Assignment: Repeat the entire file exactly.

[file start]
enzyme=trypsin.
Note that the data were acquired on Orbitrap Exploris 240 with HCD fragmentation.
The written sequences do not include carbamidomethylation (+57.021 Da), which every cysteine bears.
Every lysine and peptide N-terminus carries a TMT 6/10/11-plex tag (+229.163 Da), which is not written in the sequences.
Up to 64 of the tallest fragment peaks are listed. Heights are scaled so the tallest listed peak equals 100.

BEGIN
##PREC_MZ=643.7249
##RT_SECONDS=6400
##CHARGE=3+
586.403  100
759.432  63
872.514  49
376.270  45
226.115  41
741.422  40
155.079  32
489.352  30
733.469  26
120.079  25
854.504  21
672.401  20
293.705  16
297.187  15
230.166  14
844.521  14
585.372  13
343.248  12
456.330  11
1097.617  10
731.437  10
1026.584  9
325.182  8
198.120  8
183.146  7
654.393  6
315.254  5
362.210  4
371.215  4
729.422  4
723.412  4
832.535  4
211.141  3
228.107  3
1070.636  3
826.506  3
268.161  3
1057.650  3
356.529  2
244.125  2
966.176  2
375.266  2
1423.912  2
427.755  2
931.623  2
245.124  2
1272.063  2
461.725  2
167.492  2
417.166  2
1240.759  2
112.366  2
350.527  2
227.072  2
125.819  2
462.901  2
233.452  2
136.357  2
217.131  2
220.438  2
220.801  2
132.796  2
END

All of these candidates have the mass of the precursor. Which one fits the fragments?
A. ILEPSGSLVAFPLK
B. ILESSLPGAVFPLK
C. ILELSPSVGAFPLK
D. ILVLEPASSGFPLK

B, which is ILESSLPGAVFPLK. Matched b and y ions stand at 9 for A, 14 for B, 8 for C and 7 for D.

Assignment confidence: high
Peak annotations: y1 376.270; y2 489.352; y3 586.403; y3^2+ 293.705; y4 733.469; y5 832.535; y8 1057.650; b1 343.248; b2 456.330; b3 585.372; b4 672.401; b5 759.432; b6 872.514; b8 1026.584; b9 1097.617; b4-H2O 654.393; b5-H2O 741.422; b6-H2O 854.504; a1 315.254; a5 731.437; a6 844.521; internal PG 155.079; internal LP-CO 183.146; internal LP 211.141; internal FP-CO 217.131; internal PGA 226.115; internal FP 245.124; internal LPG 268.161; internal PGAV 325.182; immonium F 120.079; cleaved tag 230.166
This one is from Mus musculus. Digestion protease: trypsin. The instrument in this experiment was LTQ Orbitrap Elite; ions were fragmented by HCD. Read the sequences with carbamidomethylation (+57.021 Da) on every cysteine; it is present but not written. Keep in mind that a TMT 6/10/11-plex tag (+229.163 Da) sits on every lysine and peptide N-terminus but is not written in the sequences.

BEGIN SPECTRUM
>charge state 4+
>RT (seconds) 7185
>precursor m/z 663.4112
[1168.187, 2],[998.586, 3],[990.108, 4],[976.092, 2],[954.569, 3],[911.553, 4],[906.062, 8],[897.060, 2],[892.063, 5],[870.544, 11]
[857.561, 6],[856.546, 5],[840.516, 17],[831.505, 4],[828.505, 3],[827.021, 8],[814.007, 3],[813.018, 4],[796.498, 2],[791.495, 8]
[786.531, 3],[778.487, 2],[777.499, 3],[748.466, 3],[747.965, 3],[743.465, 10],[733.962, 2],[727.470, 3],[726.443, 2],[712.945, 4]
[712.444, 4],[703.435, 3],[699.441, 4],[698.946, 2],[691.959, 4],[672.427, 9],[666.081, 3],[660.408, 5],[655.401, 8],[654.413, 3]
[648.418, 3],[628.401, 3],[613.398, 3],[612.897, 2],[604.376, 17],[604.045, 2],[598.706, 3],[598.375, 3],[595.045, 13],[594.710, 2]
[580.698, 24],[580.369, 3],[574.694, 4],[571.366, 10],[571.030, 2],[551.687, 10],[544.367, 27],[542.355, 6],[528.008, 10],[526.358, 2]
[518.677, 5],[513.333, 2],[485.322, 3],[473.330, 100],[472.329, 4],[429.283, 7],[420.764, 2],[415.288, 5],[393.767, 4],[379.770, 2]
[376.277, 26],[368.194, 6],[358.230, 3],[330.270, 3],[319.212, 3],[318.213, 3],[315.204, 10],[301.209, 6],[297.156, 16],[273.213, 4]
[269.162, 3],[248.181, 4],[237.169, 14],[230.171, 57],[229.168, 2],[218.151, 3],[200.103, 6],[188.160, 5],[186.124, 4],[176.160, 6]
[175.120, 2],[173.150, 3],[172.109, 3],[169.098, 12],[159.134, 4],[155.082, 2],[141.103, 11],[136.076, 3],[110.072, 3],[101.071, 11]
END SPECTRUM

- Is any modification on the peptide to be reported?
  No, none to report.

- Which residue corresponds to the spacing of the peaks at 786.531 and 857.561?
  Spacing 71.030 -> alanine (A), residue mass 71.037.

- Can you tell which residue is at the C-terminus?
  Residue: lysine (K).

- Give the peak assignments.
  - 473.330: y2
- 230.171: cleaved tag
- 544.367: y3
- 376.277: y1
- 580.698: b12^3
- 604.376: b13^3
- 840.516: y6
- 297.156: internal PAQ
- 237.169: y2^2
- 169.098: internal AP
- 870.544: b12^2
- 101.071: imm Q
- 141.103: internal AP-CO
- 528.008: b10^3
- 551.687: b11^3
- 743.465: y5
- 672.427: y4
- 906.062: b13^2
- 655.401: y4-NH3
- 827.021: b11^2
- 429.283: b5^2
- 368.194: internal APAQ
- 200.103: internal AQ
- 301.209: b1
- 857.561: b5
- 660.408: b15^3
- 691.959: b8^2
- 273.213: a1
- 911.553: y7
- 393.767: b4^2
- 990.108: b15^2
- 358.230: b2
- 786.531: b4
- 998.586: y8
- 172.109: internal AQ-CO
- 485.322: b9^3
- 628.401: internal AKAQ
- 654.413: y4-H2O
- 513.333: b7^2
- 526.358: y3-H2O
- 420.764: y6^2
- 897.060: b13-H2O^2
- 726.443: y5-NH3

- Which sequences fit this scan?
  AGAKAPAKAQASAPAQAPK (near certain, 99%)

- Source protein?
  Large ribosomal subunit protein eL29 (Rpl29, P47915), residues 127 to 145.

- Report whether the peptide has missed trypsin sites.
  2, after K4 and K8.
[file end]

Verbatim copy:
enzyme=trypsin.
Note that the data were acquired on Orbitrap Exploris 240 with HCD fragmentation.
The written sequences do not include carbamidomethylation (+57.021 Da), which every cysteine bears.
Every lysine and peptide N-terminus carries a TMT 6/10/11-plex tag (+229.163 Da), which is not written in the sequences.
Up to 64 of the tallest fragment peaks are listed. Heights are scaled so the tallest listed peak equals 100.

BEGIN
##PREC_MZ=643.7249
##RT_SECONDS=6400
##CHARGE=3+
586.403  100
759.432  63
872.514  49
376.270  45
226.115  41
741.422  40
155.079  32
489.352  30
733.469  26
120.079  25
854.504  21
672.401  20
293.705  16
297.187  15
230.166  14
844.521  14
585.372  13
343.248  12
456.330  11
1097.617  10
731.437  10
1026.584  9
325.182  8
198.120  8
183.146  7
654.393  6
315.254  5
362.210  4
371.215  4
729.422  4
723.412  4
832.535  4
211.141  3
228.107  3
1070.636  3
826.506  3
268.161  3
1057.650  3
356.529  2
244.125  2
966.176  2
375.266  2
1423.912  2
427.755  2
931.623  2
245.124  2
1272.063  2
461.725  2
167.492  2
417.166  2
1240.759  2
112.366  2
350.527  2
227.072  2
125.819  2
462.901  2
233.452  2
136.357  2
217.131  2
220.438  2
220.801  2
132.796  2
END

All of these candidates have the mass of the precursor. Which one fits the fragments?
A. ILEPSGSLVAFPLK
B. ILESSLPGAVFPLK
C. ILELSPSVGAFPLK
D. ILVLEPASSGFPLK

B, which is ILESSLPGAVFPLK. Matched b and y ions stand at 9 for A, 14 for B, 8 for C and 7 for D.

Assignment confidence: high
Peak annotations: y1 376.270; y2 489.352; y3 586.403; y3^2+ 293.705; y4 733.469; y5 832.535; y8 1057.650; b1 343.248; b2 456.330; b3 585.372; b4 672.401; b5 759.432; b6 872.514; b8 1026.584; b9 1097.617; b4-H2O 654.393; b5-H2O 741.422; b6-H2O 854.504; a1 315.254; a5 731.437; a6 844.521; internal PG 155.079; internal LP-CO 183.146; internal LP 211.141; internal FP-CO 217.131; internal PGA 226.115; internal FP 245.124; internal LPG 268.161; internal PGAV 325.182; immonium F 120.079; cleaved tag 230.166
This one is from Mus musculus. Digestion protease: trypsin. The instrument in this experiment was LTQ Orbitrap Elite; ions were fragmented by HCD. Read the sequences with carbamidomethylation (+57.021 Da) on every cysteine; it is present but not written. Keep in mind that a TMT 6/10/11-plex tag (+229.163 Da) sits on every lysine and peptide N-terminus but is not written in the sequences.

BEGIN SPECTRUM
>charge state 4+
>RT (seconds) 7185
>precursor m/z 663.4112
[1168.187, 2],[998.586, 3],[990.108, 4],[976.092, 2],[954.569, 3],[911.553, 4],[906.062, 8],[897.060, 2],[892.063, 5],[870.544, 11]
[857.561, 6],[856.546, 5],[840.516, 17],[831.505, 4],[828.505, 3],[827.021, 8],[814.007, 3],[813.018, 4],[796.498, 2],[791.495, 8]
[786.531, 3],[778.487, 2],[777.499, 3],[748.466, 3],[747.965, 3],[743.465, 10],[733.962, 2],[727.470, 3],[726.443, 2],[712.945, 4]
[712.444, 4],[703.435, 3],[699.441, 4],[698.946, 2],[691.959, 4],[672.427, 9],[666.081, 3],[660.408, 5],[655.401, 8],[654.413, 3]
[648.418, 3],[628.401, 3],[613.398, 3],[612.897, 2],[604.376, 17],[604.045, 2],[598.706, 3],[598.375, 3],[595.045, 13],[594.710, 2]
[580.698, 24],[580.369, 3],[574.694, 4],[571.366, 10],[571.030, 2],[551.687, 10],[544.367, 27],[542.355, 6],[528.008, 10],[526.358, 2]
[518.677, 5],[513.333, 2],[485.322, 3],[473.330, 100],[472.329, 4],[429.283, 7],[420.764, 2],[415.288, 5],[393.767, 4],[379.770, 2]
[376.277, 26],[368.194, 6],[358.230, 3],[330.270, 3],[319.212, 3],[318.213, 3],[315.204, 10],[301.209, 6],[297.156, 16],[273.213, 4]
[269.162, 3],[248.181, 4],[237.169, 14],[230.171, 57],[229.168, 2],[218.151, 3],[200.103, 6],[188.160, 5],[186.124, 4],[176.160, 6]
[175.120, 2],[173.150, 3],[172.109, 3],[169.098, 12],[159.134, 4],[155.082, 2],[141.103, 11],[136.076, 3],[110.072, 3],[101.071, 11]
END SPECTRUM

- Is any modification on the peptide to be reported?
  No, none to report.

- Which residue corresponds to the spacing of the peaks at 786.531 and 857.561?
  Spacing 71.030 -> alanine (A), residue mass 71.037.

- Can you tell which residue is at the C-terminus?
  Residue: lysine (K).

- Give the peak assignments.
  - 473.330: y2
- 230.171: cleaved tag
- 544.367: y3
- 376.277: y1
- 580.698: b12^3
- 604.376: b13^3
- 840.516: y6
- 297.156: internal PAQ
- 237.169: y2^2
- 169.098: internal AP
- 870.544: b12^2
- 101.071: imm Q
- 141.103: internal AP-CO
- 528.008: b10^3
- 551.687: b11^3
- 743.465: y5
- 672.427: y4
- 906.062: b13^2
- 655.401: y4-NH3
- 827.021: b11^2
- 429.283: b5^2
- 368.194: internal APAQ
- 200.103: internal AQ
- 301.209: b1
- 857.561: b5
- 660.408: b15^3
- 691.959: b8^2
- 273.213: a1
- 911.553: y7
- 393.767: b4^2
- 990.108: b15^2
- 358.230: b2
- 786.531: b4
- 998.586: y8
- 172.109: internal AQ-CO
- 485.322: b9^3
- 628.401: internal AKAQ
- 654.413: y4-H2O
- 513.333: b7^2
- 526.358: y3-H2O
- 420.764: y6^2
- 897.060: b13-H2O^2
- 726.443: y5-NH3

- Which sequences fit this scan?
  AGAKAPAKAQASAPAQAPK (near certain, 99%)

- Source protein?
  Large ribosomal subunit protein eL29 (Rpl29, P47915), residues 127 to 145.

- Report whether the peptide has missed trypsin sites.
  2, after K4 and K8.